Thursday, August 12, 2010

My gram

My grandmother was an interesting woman.

As a child of her time, she got 7 children, worked hard and was not afraid to deal with many challenges.
She was in the resistance during WW2, with the rest of her family, and apart from the gratitude of her children and grandchildren never received the acknowledgement she should have had.

She was bot a person with a huge ego.
She lived her life in touch with the people around her and with nature and was happy with that.

She was different from other women though.
She always thought it to be important to stay relaxed, and to develop more of her talents than motherhood alone.
She was a good actress, a wonderful singer and she took each tuesday afternoon off to do something she felt she needed to do. That could be playing cards with her nieces, drinking tea in town with me, or anything else that popped in her mind.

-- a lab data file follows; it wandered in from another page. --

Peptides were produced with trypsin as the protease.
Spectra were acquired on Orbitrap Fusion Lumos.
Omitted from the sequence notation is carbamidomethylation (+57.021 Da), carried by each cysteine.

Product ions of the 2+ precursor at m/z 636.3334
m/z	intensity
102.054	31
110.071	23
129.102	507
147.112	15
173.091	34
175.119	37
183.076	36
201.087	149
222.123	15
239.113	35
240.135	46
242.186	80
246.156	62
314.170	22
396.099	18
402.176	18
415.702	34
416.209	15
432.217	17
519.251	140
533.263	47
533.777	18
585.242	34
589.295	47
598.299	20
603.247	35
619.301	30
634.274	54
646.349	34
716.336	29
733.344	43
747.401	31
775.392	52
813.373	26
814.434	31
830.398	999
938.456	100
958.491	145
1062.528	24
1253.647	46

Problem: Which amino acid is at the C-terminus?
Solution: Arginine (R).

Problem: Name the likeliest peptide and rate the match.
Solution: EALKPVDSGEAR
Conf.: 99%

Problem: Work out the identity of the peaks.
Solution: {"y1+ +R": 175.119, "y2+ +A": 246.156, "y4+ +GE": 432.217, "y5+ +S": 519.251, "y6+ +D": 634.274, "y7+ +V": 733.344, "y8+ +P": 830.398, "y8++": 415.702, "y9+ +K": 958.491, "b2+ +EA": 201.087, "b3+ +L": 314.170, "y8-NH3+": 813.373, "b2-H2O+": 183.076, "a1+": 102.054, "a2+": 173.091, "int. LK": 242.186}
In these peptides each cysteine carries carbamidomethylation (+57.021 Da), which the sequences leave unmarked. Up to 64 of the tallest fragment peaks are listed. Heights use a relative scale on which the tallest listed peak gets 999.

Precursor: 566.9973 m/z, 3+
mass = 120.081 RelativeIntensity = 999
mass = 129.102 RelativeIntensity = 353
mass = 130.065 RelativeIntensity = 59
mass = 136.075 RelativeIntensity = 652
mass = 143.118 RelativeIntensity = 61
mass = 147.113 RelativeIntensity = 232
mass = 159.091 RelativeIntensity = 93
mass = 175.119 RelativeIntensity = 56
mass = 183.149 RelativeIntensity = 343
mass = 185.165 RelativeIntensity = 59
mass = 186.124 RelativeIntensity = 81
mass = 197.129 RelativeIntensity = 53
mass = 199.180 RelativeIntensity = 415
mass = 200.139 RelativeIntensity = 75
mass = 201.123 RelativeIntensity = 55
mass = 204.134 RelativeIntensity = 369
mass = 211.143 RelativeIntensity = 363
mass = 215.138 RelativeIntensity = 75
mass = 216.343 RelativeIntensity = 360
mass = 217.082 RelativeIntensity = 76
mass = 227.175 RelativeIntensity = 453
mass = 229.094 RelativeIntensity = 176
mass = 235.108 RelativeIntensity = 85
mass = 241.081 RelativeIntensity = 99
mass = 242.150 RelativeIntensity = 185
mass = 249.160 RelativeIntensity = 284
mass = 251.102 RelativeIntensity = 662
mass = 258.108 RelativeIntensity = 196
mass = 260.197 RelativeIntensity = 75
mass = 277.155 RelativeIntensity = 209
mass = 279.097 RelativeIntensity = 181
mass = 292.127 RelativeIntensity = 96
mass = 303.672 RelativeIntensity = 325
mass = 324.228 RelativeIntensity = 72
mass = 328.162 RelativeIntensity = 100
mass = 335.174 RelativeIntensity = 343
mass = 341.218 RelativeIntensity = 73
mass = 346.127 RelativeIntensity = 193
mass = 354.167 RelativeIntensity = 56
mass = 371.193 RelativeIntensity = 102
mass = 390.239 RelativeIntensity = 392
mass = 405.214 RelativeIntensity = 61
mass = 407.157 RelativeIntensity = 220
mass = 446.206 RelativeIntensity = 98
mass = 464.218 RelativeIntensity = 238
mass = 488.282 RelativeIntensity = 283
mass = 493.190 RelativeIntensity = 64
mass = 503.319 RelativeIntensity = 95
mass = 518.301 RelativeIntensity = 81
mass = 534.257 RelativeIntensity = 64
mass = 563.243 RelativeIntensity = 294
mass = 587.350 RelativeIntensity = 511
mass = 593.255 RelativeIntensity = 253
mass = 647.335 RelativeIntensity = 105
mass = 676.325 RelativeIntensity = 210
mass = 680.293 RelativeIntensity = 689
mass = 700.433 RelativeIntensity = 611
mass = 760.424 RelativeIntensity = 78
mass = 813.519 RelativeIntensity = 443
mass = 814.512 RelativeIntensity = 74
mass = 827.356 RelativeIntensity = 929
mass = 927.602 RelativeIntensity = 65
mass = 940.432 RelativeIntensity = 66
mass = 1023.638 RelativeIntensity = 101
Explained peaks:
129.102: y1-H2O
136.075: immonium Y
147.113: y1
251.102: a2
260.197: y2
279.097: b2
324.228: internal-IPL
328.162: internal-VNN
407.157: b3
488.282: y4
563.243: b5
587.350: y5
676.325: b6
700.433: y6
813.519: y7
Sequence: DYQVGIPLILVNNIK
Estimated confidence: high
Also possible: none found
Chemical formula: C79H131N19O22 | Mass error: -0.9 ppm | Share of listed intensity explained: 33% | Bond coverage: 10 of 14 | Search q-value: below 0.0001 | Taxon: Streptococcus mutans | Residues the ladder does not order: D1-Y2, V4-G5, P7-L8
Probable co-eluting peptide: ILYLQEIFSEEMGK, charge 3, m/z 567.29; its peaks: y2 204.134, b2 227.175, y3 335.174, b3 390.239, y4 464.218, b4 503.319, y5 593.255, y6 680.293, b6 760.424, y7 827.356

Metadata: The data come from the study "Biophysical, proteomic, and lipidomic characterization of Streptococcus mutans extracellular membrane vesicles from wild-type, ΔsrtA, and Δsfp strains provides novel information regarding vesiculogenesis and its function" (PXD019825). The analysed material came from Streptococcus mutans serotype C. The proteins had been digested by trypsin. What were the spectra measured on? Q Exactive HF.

She told me it kept her refreshed, aware of the needs of other people, and able to deal with her severely asthmatic son who wouldn't live long. (He died at the age of 33 in her arms).

My gram taught me how to live. How to deal with other people, how to deal with myself.
She taught me that in order to develop myself, I should never be afraid of thinking my own thoughts. All great thinkers and scientist, all great poets, all those great men and women of history had the same characteristics: the inner need to make the world a better place, an inner need to express themselves, and the ability to discover which thoughts would renew the world.

To me, she was just my gram who gave me chocolate when I left so the sweetness would accompany me on my way home. She was the best person in my life. She saved my life when I was a baby and later, when she was already dead, her lessons saved me from many awkward situations.

Now I realise she was a wise woman. A very wise woman.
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